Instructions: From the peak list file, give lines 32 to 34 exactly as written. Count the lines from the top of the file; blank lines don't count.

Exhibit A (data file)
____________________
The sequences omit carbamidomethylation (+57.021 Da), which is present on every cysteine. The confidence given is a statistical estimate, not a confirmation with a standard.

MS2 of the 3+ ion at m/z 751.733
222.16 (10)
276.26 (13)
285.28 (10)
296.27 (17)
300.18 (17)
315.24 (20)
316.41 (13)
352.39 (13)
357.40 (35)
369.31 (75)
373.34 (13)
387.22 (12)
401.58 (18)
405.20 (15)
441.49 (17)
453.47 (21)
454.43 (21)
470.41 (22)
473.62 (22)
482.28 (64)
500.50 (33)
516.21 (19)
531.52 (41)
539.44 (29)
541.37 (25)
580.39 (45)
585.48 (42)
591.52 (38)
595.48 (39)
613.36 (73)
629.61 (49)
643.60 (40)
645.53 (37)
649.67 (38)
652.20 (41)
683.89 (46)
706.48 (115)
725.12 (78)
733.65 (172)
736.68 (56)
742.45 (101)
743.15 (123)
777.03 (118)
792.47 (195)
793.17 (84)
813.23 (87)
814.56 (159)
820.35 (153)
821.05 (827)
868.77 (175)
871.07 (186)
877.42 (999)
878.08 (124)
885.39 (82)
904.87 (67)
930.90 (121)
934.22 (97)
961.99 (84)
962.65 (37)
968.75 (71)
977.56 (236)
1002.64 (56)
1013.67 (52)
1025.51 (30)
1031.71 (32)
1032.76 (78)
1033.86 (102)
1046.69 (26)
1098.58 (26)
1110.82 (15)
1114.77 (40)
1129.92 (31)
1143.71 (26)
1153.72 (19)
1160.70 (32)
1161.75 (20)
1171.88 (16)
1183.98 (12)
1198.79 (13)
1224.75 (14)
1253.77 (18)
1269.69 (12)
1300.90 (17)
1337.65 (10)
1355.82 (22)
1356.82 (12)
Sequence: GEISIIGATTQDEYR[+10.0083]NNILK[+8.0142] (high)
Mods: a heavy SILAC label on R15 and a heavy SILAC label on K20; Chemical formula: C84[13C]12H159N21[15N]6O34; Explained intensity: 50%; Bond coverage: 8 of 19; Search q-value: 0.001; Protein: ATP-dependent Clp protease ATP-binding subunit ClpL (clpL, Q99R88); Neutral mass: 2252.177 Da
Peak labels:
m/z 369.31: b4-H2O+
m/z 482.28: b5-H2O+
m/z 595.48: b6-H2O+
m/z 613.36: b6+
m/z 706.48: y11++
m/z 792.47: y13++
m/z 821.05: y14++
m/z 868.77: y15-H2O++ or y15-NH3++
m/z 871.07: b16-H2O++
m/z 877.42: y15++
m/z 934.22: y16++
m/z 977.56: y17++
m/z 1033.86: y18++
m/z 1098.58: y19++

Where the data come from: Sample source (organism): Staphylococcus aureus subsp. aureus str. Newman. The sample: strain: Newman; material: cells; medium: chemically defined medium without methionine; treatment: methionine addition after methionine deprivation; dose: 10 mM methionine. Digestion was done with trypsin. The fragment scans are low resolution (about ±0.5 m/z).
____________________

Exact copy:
613.36 (73)
629.61 (49)
643.60 (40)